Rangersand wardens, observing increased water intake among the rhinos and hyper-urination, suspected snakebite.
Four days passed before those dispatched with the bowser returned with water.Kibore cites the failure of rangers to act promptly on the broken bowser as the crucial lapse in the operation. The lack of adequate food and fresh water in the boma would have killed the rhino eventually, Kibore notes, “but full-blown salt water will kill you first.”
On the sixth day after their arrival, the veterinarians’ union report notes that rangers decided to give water from a nearby borehole. But the nearby borehole was the one that was making the rhinos sick to begin with. On July 3, seven days after the first three rhinos arrived, Bolt died. When vets arrived and scanned the corpse for snakebites, they couldn’t find any. On the eighth day in the boma, two more rhinos displayed symptoms like those seen in Bolt. These two also died, as vets tried to treat them. Supposing that snake bite was killing the translocated rhinos, the vets released all but two of the remaining animals from the boma. The veterinarian union report indicates the rhinos’ dehydration was attributable to trauma. “With trauma and stress of undergoing the capture process the rhinos feared the newly placed water points, thinking it was a trap.” Kibore explains that the borehole water points are lined with black plastic, about which the rhino are skittish. He said “the key reason” the animals died, noted on the postmortem, was dehydration.
By the time the vets understood that, sure enough, salt water was the problem, it was too late. According to Kibore, the warden wasn’t aware that rhinos could die from a high intake of salt water.
While a vet was present, he was coming and going between the sanctuary and the other parks, where the rhino embarked. Kibore told The Daily Beast that vets are usually not in attendance during the initial days following release because the wildlife service’s budget doesn’t provide for that kind of post-translocation care.
By July 13 a total of at least seven rhinos had died, and news of the calamity broke to the outside world. Yet there seems to have been little communication in the intervening days among rangers, wardens, and vets in the sanctuary or at KWS headquarters.
Minister Balala, who was outside Kenya at the time, claims to have learned of the deaths only when the public did, and only via media coverage.
Leakey asserts that whatever communications there were between the boma and Kenya Wildlife Service headquarters have been suppressed. He adds that he has reason to think the rangers at Tsavo East had not even been informed that the rhino would be arriving.
Balala quickly issued a statement announcing suspension of the translocation of the three remaining rhino from Lake Nakuru. On his return to Kenya, he held apress conferenceand announced that he had called for an independent investigation. He latercited an independent post-mortem reportstating that salt poisoning may have caused the rhinos to perish as they struggled to adapt to saltier water in their new home. Within six weeks of the translocation’s launch, all the rhinos moved to Tsavo East were dead. One of these was attacked, post-translocation, by lions. Though this death has been attributed to the attack, that rhino, given its dehydration and impaired health, was likely in no shape to fight. The irony that more rhino died in the translocation than were killed by poachers in 2017 was not lost on informed observers, particularly wildlife conservationists.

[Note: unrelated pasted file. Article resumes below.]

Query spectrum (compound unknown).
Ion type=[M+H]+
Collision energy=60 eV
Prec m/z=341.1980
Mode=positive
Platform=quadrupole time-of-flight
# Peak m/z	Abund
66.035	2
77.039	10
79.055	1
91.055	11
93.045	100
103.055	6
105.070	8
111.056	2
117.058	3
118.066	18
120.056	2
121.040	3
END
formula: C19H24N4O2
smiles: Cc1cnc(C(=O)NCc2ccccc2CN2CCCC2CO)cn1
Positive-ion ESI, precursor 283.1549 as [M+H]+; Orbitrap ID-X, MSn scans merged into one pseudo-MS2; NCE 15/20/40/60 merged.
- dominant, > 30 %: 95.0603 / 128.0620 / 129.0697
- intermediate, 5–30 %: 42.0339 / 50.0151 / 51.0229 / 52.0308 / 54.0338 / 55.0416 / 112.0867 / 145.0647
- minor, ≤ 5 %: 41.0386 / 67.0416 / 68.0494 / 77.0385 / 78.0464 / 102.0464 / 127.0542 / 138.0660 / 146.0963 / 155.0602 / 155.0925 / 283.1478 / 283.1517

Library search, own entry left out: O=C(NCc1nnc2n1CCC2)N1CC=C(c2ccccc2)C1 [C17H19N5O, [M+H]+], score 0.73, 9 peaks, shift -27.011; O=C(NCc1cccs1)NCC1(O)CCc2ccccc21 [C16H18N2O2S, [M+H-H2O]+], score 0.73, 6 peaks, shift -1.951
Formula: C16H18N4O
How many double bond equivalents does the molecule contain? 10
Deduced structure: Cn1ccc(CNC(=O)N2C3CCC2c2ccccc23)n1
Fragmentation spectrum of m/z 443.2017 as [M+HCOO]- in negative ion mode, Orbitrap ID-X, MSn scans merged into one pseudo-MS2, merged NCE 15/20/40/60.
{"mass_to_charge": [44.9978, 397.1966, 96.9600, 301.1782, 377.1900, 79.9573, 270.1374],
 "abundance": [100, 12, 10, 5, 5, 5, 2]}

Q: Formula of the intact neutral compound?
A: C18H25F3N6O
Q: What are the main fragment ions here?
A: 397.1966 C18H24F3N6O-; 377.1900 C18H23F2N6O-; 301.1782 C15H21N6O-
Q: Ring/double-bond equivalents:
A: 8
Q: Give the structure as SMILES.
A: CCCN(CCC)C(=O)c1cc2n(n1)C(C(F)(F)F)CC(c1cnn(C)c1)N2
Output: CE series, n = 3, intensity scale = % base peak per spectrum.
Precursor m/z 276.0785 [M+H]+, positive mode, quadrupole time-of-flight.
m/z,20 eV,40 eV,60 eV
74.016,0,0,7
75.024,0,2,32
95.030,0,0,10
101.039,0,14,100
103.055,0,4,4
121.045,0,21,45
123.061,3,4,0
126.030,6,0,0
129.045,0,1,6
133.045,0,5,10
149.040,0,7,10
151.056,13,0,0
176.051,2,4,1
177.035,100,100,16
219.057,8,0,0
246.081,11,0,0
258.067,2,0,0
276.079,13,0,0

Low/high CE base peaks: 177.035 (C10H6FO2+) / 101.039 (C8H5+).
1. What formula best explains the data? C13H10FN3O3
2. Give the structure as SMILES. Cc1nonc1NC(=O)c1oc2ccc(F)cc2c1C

The public, in Kenya and outside, demanded answers. With many Kenyans agitating for Balala to resign, the bloodletting shifted, figuratively at least, to the human side of the equation.
Conservationists have blamed the rhino deaths on greed, negligence and the nebulous, growing role of NGOs in the wildlife conservation sector.Angry Kenyans wanted proof that the dead rhinos’ horns had not found their way into the illegal trade. They demanded photos of the corpses with the horns in place. At its headquarters in Nairobi, Kenya Wildlife service displayed what it claimed were all 22 horns—two cut off each rhino corpse.The Kenyan government has compiled but not yet released results of an initial inquiry, which sources say states that there were areas of “clear negligence by KWS.”Both Mohamed Awer, CEO of WWF-Kenya, and Minister Balalaacknowledgednegligence in thetranslocation.The operation’s outcome came as no surprise to Leakey, who cites saltwater and mismanagement as prime ingredients in a recipe for disaster. He places responsibility squarely with WWF-Kenya and on Balala, whom he referred to as CS, or Cabinet Secretary Balala.
The Kenya Wildlife Service “would have only acted on orders of either the [KWS] board or the CS,” Leakey told The Daily Beast. “They would not have gone to WWF, so the must have given them the go ahead.”